A great green home is no longer just energy-efficient; it must be healthy, too
GREEN HOME BUILDER: Why do you think that green, sustainable homebuilding is essential to the homebuilding industry?
CR HERRO: Energy-efficient green building standards are about creating better value for homebuyers. In a competitive marketplace, better is always correct.
It has become essential to the industry because of those inspired consumers that know they can get better. They get more efficient battery life on their phones; they get more gas efficiency out of their cars. They’re becoming aware that the opportunity for them to get more efficiency from their homes means they have more disposable cash each month for their families.
As a builder we have an ethical responsibility to provide buyers with the best we can, and we have a responsibility to compete to build the best products that represent the best value.
GHB: What trends have you noticed in green homebuilding over the past few years? What changes do you predict may be on the horizon?
CRH: In recent years, fundamental energy efficiency has become commonplace. The two things that have evolved quickly are energy efficiency around home automation, and smart technology use to get the best performance through allowing the home to be adaptive to their behavior. Wi-Fi thermostats, occupancy sensors, and all the technology we’re embedding in our homes takes high-performance materials and allows them to be much more reactive to buyers’ needs to enhance their quality of life.
The next step is the association of energy efficiency and health. Buyers have started to understand that a home that’s tighter not only loses less air conditioning, but also gains less dirt and pollen. A builder that’s responsible enough to build better is likely also responsible enough to use housing materials and low VOCs, and be a more thoughtful partner in taking care of their buyers. You see third party certification programs like Energy Star® including health requirements in their standards. Energy efficiency is really expanding to include the fundamental operating cost, the comfort of the home, the indoor air quality and the occupant’s health. That’s a really positive evolution in the way people consider green homebuilding; it’s definitely an opportunity for buyers to get more, and for builders to build better than conventional code has required.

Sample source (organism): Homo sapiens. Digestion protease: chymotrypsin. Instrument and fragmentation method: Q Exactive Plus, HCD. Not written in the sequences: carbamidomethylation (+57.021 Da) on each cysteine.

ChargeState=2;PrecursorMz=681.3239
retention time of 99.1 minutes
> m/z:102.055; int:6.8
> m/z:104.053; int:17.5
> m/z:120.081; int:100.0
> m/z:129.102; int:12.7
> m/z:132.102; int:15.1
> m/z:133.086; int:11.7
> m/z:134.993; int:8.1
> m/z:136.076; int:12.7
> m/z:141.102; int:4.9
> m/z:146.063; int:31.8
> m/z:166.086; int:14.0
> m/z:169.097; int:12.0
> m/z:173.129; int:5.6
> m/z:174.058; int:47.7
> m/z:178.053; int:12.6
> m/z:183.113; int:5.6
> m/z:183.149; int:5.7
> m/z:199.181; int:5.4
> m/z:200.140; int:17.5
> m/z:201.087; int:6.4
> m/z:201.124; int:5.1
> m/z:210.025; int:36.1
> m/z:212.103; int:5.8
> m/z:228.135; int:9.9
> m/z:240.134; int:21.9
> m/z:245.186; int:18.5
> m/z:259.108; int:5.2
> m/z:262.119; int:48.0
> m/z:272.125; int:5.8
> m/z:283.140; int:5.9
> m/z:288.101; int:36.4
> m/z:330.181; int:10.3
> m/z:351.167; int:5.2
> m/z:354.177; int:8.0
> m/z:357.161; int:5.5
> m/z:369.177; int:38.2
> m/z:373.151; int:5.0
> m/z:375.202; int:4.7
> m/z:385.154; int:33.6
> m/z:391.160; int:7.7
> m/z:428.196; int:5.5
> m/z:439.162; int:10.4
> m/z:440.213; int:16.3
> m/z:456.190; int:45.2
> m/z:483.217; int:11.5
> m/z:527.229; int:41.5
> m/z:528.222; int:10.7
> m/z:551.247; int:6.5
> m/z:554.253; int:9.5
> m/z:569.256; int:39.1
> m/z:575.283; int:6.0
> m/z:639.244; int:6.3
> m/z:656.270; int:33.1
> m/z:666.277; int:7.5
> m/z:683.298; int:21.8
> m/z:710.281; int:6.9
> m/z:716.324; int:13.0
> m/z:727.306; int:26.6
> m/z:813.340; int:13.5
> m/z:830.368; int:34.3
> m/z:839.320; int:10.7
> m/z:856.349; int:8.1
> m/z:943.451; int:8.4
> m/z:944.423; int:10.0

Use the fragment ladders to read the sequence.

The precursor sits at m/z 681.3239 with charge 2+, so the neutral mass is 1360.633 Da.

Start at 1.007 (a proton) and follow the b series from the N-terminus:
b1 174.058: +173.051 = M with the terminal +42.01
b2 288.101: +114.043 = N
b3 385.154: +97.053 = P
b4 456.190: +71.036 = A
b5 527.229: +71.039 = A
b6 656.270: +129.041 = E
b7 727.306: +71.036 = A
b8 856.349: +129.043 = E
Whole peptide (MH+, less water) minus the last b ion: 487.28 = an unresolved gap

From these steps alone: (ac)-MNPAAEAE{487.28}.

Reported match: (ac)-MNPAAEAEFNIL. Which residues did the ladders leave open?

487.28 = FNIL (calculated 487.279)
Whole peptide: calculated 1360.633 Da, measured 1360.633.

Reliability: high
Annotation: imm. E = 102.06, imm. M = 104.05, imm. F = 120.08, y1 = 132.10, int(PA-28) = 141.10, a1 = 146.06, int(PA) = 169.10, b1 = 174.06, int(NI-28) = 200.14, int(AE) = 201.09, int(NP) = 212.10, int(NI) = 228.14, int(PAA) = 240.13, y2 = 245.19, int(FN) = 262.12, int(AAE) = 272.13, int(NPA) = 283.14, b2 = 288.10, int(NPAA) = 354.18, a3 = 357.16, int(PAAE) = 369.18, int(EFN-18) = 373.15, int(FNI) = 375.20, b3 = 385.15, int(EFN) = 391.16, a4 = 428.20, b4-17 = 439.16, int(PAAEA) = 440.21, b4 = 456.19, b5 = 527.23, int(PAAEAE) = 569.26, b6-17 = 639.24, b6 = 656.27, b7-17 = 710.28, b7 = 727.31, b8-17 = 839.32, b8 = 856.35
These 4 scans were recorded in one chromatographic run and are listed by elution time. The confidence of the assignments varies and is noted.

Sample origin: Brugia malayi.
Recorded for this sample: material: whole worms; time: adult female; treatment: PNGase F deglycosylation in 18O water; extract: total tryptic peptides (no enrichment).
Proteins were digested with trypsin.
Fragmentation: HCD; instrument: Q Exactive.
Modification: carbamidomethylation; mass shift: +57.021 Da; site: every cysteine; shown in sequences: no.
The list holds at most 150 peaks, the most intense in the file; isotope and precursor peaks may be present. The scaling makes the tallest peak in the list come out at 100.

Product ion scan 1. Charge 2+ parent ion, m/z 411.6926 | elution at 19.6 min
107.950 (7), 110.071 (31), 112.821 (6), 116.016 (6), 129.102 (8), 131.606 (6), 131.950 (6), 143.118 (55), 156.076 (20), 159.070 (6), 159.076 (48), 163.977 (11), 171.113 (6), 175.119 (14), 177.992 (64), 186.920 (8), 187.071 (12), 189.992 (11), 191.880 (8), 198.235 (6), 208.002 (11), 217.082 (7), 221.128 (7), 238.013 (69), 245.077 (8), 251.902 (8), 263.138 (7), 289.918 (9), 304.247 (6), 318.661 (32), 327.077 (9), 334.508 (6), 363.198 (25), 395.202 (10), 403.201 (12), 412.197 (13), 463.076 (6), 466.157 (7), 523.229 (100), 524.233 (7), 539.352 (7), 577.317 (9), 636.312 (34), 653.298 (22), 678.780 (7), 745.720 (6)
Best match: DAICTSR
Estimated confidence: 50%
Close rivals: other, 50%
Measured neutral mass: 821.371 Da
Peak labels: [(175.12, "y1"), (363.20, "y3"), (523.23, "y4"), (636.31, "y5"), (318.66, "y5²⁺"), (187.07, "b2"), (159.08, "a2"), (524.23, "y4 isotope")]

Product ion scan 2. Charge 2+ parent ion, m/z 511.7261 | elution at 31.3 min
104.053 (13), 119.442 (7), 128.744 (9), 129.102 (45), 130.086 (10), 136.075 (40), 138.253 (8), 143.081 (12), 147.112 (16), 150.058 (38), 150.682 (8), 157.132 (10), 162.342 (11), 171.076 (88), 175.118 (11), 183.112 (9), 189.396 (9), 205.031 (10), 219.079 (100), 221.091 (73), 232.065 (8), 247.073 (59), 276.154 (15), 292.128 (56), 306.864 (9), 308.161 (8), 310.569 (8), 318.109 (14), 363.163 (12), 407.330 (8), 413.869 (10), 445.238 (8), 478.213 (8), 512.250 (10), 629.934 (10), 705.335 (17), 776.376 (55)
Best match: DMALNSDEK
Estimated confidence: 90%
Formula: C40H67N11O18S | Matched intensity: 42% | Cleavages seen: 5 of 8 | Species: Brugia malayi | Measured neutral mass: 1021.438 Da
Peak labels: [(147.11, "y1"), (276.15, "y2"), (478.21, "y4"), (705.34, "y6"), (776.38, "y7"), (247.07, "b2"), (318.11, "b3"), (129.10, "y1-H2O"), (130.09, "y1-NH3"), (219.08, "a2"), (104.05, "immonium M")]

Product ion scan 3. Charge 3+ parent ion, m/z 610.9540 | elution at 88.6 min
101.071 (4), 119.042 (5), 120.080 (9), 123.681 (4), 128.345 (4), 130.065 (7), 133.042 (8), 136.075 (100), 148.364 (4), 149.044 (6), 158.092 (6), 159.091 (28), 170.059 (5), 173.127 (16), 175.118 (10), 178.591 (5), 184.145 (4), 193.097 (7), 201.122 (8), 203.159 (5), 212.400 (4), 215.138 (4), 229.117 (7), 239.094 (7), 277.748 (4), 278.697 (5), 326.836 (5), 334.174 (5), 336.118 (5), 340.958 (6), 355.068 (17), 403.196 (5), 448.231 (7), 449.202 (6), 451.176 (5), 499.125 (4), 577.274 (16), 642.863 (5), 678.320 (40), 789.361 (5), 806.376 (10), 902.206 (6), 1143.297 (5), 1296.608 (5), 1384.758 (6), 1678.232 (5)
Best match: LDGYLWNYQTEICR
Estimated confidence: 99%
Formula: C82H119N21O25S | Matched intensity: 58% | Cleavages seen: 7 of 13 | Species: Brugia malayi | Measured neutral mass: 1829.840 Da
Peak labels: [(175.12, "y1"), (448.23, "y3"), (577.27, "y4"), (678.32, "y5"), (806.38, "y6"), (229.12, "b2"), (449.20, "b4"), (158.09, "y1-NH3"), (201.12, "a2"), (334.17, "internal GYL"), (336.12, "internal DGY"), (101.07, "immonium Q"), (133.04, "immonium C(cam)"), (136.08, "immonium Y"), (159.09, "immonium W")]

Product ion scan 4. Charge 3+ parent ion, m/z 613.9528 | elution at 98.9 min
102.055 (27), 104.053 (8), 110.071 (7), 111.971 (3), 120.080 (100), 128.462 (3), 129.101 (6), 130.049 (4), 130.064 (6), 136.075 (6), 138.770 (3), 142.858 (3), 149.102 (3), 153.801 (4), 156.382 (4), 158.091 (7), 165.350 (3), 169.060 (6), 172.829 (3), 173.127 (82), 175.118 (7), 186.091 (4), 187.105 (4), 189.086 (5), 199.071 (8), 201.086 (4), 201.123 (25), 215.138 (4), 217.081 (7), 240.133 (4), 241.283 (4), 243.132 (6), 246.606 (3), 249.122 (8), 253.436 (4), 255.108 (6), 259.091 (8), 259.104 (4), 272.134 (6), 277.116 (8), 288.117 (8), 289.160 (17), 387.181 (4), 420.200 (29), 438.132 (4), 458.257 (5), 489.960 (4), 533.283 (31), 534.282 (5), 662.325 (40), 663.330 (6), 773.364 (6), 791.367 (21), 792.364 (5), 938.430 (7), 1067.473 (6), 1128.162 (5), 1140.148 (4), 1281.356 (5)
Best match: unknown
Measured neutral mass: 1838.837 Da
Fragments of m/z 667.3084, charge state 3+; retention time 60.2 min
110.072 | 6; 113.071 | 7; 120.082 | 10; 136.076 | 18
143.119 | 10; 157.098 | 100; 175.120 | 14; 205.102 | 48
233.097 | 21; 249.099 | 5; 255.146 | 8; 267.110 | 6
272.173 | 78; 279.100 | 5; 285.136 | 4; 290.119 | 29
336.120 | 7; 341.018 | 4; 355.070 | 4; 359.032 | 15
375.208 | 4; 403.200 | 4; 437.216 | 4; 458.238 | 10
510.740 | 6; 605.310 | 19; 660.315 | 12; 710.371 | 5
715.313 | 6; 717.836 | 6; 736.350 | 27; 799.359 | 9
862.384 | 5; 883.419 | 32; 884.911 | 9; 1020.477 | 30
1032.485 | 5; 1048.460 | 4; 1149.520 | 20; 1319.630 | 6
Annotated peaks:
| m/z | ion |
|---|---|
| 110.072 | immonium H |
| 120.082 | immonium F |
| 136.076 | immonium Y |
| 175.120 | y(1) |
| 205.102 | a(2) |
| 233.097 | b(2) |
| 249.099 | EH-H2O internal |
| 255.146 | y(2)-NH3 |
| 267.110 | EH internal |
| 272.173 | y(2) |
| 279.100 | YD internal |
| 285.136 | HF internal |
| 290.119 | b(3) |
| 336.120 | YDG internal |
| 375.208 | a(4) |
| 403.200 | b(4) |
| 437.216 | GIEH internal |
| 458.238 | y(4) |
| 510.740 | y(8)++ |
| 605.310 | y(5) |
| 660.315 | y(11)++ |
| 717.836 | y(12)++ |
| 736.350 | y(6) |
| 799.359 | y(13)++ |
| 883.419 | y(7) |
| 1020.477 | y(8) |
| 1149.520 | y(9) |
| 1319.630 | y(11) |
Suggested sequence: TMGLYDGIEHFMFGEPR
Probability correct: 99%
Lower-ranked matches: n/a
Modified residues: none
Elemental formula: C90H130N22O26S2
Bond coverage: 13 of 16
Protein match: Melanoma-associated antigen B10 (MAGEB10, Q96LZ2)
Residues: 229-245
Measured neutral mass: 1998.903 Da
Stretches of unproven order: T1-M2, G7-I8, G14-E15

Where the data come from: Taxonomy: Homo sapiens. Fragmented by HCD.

GHB: How do you think the new solar mandate will affect/has affected the homebuilding market in California and beyond?
CRH: The intentions of policymakers to require renewable energy adoption and putting it in the code is correct.
They did the right thing, but they didn’t do it well. The problem with requiring renewable energy is that there’s a cost, but they didn’t empower the transaction to pay for it. Let’s say it costs $30,000 to put in a solar system. That means it’s $30,000 more than a home built five years ago without renewable energy. The truth is, that $30,000 solar system in your mortgage is only costing you $150, and it’s making $200 of power. The problem is, the average buyer doesn’t understand the difference between the price of the home and the true monthly cost of the home.
The California Energy Commission would have better enabled the adoption of renewable energy if they had included an appraisal standard and an underwriting standard that promoted consumer awareness of the economic benefit along with the economic cost of solar.
GHB: In what ways is Meritage looking ahead to stay in the lead as one of the nation’s top green homebuilders?
CRH: The ability to use new materials and advance construction is ever on going. We constantly partner with suppliers to understand what’s in their research, what they’re bringing out, how we can help with economies of scale, and how we can pull things from the center of homebuilding.
The biggest challenge is the labor force to continue to build great, high-performance homes. We’re losing so many skilled tradesmen to retirement and they’re not being replaced with young people coming into that industry.
Our big focus is to continue to evolve the performance of our homes, and to look at new, innovative building techniques to provide those homes. We’re looking hard at panelization, modulation, and alternative construction techniques to ensure that not only do we have this great idea, but we continue to be able to enact it in the field by compensating for the changing way we’ll have to build homes in the very near future.
GHB: Did you have any additional comments to include?
CRH: Consumers should be aware that all the things that they thought may be available someday are available today. From smart, integrated technology, to integrated, renewable energy, to a quieter, more comfortable, and more healthy living environment, the things that used to only be available for the Jetson’s are in the marketplace today. [Consumers] really just need to be inspired and critical of the opportunities and choices they have to make sure they get something that is clearly better for their family.